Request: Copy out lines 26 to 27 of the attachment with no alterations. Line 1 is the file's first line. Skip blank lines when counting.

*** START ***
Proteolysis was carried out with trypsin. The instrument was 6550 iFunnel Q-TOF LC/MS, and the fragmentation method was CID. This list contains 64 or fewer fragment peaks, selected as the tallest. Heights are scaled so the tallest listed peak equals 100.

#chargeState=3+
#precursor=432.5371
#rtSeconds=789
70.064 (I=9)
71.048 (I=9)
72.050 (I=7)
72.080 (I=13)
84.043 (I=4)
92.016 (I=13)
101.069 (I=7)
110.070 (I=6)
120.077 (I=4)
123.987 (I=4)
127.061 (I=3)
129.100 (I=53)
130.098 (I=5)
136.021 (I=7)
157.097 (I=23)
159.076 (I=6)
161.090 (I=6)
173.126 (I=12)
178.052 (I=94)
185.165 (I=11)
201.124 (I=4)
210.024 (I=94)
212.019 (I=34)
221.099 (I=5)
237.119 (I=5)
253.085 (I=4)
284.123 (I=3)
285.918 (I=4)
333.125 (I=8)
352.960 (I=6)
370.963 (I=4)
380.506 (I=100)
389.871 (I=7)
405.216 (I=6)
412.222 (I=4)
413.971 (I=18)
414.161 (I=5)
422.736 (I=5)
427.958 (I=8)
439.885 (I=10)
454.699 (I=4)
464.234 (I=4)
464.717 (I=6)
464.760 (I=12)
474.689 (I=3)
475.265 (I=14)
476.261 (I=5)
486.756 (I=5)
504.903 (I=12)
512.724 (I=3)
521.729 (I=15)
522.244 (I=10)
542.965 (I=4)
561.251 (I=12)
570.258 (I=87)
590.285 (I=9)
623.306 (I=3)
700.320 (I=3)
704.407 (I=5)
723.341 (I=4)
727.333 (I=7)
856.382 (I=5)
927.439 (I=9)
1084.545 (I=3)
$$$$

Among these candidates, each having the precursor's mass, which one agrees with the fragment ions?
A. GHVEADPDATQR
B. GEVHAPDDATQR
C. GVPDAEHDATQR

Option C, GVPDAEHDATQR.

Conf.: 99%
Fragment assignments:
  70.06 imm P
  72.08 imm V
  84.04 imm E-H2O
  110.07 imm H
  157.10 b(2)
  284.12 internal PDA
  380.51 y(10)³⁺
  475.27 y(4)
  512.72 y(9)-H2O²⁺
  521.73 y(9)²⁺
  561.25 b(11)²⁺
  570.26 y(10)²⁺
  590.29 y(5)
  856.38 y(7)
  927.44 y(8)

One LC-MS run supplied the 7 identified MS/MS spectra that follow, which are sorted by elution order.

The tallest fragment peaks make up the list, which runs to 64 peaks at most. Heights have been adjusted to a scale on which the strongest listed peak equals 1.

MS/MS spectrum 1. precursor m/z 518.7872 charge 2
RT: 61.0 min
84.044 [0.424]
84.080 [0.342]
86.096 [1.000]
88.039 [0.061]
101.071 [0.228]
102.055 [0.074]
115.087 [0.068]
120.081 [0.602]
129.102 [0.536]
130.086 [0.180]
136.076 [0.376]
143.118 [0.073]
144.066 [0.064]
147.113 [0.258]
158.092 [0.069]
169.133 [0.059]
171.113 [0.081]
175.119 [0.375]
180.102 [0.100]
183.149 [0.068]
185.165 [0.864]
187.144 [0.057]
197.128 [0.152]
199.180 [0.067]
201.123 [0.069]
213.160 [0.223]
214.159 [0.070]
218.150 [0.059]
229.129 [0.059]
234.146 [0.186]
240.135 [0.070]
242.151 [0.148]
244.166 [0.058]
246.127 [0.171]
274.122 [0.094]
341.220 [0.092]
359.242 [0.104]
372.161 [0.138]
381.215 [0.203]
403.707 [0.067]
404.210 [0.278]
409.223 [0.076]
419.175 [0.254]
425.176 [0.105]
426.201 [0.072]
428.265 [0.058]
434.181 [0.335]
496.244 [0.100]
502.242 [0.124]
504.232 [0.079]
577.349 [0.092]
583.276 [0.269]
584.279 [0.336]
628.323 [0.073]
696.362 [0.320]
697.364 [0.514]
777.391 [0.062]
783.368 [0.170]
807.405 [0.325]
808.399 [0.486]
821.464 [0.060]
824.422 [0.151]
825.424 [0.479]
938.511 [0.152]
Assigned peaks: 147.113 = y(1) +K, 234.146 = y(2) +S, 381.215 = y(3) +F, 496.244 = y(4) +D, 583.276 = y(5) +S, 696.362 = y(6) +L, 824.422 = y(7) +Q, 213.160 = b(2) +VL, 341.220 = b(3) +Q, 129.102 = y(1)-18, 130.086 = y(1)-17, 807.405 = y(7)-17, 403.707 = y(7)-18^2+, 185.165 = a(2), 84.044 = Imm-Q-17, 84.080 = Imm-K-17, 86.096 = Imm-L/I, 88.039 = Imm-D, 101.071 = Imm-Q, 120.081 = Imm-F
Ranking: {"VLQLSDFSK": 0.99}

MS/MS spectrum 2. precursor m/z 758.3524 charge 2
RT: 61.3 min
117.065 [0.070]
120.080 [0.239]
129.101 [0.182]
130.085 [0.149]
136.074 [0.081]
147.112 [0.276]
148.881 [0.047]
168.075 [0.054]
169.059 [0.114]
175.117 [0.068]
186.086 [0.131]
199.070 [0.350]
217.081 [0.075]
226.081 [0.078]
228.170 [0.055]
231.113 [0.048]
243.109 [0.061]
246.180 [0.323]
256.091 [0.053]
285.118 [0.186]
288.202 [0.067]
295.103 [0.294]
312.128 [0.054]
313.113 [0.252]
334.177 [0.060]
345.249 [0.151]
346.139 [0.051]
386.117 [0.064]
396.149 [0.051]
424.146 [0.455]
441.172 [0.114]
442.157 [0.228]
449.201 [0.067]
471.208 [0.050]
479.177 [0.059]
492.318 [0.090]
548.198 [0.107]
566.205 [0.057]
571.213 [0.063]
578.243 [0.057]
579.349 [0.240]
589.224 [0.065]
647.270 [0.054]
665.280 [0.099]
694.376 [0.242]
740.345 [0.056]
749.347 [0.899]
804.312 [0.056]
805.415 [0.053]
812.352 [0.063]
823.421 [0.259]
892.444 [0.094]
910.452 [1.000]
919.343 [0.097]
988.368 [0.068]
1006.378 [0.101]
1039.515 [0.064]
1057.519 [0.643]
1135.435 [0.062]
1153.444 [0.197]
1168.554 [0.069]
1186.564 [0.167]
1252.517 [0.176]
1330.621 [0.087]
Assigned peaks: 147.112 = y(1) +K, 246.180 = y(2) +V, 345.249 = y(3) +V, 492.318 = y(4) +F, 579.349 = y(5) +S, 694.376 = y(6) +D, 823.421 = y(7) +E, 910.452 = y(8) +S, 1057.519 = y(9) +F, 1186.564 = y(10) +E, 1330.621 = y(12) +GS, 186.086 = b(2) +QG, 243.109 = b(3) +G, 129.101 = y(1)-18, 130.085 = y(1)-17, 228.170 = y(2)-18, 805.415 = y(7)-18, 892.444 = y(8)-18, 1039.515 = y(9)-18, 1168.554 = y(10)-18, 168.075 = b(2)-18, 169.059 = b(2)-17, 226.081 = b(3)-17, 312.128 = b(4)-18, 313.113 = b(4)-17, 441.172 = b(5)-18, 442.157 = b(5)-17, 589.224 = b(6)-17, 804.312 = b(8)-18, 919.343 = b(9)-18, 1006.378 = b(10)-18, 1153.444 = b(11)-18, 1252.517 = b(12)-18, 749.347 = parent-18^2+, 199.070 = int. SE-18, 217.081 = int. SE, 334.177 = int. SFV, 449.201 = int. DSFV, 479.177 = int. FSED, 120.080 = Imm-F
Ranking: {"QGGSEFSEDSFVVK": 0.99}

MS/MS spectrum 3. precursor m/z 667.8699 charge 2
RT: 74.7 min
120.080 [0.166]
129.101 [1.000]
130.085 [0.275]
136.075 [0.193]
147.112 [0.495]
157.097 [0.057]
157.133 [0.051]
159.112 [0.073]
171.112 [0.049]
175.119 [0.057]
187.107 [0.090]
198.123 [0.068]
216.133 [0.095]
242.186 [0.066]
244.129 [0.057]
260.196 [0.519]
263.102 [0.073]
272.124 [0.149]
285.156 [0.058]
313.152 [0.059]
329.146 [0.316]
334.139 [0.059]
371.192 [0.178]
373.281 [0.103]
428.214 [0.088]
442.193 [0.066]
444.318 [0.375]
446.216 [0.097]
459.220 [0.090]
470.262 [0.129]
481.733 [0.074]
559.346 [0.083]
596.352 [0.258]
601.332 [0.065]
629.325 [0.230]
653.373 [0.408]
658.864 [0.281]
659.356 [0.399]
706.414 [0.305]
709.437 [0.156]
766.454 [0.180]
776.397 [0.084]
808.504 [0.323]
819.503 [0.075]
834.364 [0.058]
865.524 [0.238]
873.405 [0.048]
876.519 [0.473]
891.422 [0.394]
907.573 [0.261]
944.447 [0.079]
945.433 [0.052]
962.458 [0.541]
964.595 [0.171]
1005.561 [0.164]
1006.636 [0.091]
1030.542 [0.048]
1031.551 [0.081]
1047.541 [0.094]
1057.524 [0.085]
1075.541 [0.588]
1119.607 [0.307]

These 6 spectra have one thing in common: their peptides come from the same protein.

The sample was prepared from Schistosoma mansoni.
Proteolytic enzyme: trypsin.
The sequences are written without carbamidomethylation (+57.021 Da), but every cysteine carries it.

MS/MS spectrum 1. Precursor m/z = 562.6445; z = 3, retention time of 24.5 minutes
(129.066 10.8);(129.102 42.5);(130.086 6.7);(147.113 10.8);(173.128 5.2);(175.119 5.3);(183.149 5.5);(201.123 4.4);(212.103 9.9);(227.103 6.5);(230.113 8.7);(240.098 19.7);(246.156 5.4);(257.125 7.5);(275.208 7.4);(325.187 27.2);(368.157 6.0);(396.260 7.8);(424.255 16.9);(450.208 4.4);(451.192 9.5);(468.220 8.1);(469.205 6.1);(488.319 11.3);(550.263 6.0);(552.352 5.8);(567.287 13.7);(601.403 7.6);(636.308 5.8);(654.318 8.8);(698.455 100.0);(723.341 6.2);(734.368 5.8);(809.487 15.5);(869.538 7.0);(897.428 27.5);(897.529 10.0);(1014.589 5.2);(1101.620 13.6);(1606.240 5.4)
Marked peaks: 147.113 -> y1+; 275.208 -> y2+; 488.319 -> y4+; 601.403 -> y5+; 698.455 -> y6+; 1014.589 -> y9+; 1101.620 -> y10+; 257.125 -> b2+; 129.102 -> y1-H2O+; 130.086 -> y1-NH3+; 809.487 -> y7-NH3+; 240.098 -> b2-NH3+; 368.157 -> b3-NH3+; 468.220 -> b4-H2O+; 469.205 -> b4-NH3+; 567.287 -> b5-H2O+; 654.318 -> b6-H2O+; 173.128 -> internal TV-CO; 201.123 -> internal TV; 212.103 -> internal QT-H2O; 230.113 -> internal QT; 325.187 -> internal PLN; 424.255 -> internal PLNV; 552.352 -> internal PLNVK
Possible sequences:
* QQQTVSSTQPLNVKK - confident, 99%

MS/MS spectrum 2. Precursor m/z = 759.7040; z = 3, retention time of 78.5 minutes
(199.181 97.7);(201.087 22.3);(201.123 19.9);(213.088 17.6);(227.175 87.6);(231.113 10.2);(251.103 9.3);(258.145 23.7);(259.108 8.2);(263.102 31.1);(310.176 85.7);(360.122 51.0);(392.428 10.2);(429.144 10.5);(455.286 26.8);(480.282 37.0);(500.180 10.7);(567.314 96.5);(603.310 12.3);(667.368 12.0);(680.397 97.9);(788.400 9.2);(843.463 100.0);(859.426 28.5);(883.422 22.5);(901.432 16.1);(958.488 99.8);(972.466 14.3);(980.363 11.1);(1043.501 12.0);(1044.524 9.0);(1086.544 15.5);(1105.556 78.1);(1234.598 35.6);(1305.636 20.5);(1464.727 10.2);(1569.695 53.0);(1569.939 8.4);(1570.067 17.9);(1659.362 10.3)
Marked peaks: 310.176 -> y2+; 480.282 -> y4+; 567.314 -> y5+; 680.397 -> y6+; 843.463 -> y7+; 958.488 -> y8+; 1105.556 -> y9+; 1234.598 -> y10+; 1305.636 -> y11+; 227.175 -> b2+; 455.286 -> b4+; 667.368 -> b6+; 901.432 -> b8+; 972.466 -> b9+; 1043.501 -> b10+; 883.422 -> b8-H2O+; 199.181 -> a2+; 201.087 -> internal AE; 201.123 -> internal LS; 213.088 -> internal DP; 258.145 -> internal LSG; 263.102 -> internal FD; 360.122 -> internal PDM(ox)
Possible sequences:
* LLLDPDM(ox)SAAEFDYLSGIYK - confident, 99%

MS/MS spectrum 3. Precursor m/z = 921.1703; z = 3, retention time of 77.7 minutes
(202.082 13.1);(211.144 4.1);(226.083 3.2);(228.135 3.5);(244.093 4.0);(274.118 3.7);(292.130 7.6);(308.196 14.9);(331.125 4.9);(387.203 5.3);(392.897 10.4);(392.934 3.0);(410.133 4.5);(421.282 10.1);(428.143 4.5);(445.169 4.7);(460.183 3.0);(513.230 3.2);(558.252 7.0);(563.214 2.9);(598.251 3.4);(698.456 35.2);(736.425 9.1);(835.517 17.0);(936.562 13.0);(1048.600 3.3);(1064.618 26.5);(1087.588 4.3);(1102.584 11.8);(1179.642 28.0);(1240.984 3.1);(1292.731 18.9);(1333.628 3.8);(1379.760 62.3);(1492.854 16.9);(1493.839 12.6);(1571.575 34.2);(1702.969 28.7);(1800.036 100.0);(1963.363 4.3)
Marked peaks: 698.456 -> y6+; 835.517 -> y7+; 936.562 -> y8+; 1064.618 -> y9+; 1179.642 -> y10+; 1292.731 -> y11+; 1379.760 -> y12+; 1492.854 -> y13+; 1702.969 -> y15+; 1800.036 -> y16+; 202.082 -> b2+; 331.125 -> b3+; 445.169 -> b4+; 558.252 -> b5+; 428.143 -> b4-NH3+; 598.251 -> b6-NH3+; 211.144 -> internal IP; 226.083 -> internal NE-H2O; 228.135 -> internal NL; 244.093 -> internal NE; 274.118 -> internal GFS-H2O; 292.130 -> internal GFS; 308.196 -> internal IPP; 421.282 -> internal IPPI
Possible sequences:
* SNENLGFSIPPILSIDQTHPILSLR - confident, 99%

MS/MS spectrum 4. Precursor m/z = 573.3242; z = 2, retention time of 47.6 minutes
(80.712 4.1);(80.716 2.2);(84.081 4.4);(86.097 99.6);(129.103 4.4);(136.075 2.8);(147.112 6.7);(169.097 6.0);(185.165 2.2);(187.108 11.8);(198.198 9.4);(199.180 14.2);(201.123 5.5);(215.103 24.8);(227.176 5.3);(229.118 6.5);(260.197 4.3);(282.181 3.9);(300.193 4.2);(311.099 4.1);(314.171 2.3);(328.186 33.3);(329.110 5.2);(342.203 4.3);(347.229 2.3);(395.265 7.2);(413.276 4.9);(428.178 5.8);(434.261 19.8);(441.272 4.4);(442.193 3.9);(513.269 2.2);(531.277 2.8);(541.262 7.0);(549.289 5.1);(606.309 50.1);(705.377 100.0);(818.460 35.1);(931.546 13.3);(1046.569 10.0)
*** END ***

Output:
210.024 (I=94)
212.019 (I=34)